Melbourne couple win Mazda CX-5 in Echuca-Moama Girls Night Out raffle

By Riverine Herald

A MELBOURNE couple have won a $36,000 Mazda CX-5 Maxx Sport in the Girls Night Out raffle drawn at Moama Bowling Club at 5.30pm.

Despite having to be promoted through the pandemic lockdown, GNO sold $50,000 worth of tickets.

Debbie and Gary England from Carrum Downs bought their ticket at MBC before coronavirus shut the club down – they paid $50 to purchase ticket number 50.

Their name was drawn by Echuca Mazda dealer principal Garet Stobaus, whose company provided the car, which was purchased by Moama Bowling Club and donated to GNO.

“We have a long association with the Blokes Biggest Lunch so it seemed a logical step for us to also get involved with the girls,” Garet said.

“We have really enjoyed our first year with the committee and would like to congratulate them on a pretty stunning result in these troubled times,” he said.

MBC sales and marketing manager George Santos said the club had been supporting GNO since its inception in 2008.

He said the committee’s annual fundraiser has traditionally been a function at MBC – normally attracting between 350 and 400 women.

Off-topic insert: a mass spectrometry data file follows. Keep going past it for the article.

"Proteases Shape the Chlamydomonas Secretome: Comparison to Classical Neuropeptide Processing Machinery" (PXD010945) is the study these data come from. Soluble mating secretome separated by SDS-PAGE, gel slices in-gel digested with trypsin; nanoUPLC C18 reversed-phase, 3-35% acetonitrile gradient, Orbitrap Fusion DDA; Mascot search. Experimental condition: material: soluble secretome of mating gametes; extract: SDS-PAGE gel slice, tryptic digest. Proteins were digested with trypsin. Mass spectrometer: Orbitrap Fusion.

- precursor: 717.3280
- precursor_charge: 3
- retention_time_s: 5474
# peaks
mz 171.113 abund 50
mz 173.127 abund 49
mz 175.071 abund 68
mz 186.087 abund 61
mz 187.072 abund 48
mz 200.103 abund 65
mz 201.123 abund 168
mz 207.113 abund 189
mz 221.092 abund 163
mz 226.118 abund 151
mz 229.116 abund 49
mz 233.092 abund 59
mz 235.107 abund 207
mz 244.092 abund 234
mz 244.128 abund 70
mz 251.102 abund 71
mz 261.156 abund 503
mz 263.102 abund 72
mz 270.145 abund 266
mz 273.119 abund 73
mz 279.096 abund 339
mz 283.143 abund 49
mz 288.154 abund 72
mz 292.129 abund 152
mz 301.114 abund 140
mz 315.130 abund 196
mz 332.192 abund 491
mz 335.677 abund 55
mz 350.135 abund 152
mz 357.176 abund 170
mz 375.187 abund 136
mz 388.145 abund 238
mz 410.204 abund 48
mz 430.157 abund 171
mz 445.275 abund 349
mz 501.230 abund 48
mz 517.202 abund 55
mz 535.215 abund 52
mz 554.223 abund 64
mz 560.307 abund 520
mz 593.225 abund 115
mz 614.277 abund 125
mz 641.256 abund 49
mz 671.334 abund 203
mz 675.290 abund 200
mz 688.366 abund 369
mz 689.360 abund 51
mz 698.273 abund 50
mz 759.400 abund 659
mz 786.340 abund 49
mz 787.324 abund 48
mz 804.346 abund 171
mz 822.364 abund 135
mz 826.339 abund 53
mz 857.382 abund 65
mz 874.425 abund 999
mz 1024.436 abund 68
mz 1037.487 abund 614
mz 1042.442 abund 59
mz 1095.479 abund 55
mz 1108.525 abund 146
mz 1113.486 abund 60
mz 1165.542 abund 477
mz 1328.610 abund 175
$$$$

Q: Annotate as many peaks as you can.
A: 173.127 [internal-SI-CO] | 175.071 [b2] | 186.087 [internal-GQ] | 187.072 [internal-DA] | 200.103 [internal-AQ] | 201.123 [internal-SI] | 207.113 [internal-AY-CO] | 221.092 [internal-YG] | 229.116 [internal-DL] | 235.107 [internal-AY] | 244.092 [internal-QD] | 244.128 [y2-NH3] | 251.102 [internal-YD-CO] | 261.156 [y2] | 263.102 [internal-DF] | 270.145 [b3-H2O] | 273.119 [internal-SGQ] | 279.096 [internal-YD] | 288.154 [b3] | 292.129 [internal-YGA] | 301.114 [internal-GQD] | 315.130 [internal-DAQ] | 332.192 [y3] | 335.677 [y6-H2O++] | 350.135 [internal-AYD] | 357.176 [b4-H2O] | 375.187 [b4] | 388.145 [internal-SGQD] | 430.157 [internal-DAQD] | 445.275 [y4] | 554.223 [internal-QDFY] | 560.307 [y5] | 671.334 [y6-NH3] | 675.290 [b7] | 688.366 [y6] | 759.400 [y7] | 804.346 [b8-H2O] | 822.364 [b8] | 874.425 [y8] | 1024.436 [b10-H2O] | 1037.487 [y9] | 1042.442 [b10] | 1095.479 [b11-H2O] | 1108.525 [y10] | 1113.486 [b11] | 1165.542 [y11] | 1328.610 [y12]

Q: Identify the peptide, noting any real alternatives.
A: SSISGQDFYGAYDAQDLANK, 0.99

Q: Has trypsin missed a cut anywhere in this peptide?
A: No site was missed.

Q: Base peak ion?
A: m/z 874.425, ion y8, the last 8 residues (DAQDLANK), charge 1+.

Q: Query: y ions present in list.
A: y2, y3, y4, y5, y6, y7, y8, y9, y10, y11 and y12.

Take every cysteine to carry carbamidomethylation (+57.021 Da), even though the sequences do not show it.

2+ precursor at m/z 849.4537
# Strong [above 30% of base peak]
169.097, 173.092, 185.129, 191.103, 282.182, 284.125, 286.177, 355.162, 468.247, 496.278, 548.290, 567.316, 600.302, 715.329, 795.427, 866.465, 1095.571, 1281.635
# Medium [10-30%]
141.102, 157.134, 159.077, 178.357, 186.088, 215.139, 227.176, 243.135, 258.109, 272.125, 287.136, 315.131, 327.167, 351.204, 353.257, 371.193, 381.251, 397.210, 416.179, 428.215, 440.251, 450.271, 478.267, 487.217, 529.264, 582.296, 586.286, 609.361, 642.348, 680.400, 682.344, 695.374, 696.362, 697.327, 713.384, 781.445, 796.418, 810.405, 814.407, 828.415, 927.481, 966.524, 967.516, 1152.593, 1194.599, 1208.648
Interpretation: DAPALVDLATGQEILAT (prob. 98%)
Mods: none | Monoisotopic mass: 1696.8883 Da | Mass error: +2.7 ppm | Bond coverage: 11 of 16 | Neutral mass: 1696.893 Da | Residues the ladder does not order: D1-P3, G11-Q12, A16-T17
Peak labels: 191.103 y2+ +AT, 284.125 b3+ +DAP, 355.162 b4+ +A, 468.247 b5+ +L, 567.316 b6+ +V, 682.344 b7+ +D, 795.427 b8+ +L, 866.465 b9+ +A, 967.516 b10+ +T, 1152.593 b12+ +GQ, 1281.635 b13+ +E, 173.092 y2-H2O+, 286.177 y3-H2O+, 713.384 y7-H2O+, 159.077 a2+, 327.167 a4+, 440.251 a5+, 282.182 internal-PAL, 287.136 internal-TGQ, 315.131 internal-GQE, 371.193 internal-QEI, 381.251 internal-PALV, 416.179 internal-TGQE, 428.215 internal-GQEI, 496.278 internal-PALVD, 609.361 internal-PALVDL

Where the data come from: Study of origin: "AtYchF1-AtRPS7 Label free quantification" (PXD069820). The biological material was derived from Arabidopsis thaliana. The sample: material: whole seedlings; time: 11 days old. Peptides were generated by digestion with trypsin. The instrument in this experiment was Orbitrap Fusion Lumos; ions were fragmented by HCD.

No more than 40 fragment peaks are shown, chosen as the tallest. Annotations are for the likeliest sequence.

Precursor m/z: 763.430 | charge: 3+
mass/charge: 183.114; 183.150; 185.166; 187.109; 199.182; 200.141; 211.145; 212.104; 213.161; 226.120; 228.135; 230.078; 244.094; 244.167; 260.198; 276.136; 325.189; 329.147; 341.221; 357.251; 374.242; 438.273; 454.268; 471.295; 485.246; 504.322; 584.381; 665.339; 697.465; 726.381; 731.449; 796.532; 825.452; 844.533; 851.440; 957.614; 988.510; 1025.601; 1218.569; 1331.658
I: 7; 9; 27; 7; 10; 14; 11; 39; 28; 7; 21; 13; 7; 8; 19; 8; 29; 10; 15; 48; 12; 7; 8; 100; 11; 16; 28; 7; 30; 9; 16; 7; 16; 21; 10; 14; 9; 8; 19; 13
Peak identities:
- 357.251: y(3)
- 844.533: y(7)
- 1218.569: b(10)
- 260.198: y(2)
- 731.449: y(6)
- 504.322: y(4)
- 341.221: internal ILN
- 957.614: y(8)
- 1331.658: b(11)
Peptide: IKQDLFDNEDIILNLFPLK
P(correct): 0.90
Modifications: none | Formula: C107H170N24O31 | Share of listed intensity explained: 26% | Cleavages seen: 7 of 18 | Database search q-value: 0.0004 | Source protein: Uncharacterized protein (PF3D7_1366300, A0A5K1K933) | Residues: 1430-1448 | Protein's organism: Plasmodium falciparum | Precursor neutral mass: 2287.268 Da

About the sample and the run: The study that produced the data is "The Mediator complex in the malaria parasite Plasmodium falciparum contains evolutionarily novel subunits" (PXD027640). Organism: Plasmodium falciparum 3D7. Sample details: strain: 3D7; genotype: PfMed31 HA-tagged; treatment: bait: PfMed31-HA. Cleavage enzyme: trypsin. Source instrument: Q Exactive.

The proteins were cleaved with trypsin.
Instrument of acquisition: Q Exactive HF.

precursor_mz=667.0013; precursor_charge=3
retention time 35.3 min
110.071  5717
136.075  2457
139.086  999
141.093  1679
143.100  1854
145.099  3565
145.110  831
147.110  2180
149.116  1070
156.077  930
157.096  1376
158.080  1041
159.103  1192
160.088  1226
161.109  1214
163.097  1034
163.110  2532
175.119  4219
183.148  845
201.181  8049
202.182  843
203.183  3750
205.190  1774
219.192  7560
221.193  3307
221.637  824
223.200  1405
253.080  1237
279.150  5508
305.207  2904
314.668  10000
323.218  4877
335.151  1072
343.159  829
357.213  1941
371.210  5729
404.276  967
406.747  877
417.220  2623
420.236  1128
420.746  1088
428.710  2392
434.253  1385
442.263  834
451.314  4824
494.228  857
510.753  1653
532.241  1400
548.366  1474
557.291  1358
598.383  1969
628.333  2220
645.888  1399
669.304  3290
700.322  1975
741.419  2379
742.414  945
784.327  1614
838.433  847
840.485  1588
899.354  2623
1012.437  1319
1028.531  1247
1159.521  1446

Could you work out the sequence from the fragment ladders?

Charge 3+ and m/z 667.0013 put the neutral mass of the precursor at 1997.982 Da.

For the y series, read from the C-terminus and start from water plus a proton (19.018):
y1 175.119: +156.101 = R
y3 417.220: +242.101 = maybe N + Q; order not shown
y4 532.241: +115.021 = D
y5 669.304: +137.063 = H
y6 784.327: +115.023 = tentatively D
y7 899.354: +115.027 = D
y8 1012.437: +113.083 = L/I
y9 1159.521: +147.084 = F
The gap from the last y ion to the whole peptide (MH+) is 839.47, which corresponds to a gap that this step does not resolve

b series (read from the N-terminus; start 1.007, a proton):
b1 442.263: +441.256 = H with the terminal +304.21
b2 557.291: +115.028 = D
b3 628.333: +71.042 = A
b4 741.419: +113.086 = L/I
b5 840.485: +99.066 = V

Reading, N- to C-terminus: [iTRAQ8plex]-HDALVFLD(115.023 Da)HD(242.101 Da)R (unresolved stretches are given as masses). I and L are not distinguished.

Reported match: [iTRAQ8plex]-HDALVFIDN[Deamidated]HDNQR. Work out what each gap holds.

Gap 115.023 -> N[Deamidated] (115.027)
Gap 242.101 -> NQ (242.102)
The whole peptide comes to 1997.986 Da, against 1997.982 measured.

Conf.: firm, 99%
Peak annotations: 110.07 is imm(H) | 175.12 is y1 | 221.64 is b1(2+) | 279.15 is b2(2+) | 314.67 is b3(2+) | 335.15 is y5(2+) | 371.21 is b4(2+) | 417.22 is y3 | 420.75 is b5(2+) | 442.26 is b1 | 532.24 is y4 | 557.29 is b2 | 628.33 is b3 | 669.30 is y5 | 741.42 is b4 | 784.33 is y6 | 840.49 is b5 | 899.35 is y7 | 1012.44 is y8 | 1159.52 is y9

“It was such a bonus this year also included a major raffle; with the Mazda CX-5 such a spectacular prize,” George said.

“Even then I found it hard to imagine the girls selling all 1000 tickets at $50 a pop because everything and everyone has been so enormously impacted by coronavirus,” he added.

“But once again Echuca-Moama has risen to the occasion and now an urgently needed $50,000 has gone to the Echuca Regional Health oncology support fund.”

GNO committee member Leonie Canham said they were so reluctant to reach out to the wider community because they know how hard the past two months have been for everyone.

But in the end the committee knew how important the money was.

“So we turned to the sisterhood and the response was so overwhelming, so important and so humbling,” Leonie said.

“Girls Night Out was established in 2008 for one mission – to provide a flexible cash reserve to help people touched by cancer if they needed some kind of urgent financial support,” she said.

“We cannot thank people enough for getting us to the $50,000 mark; it will mean so much to so many.”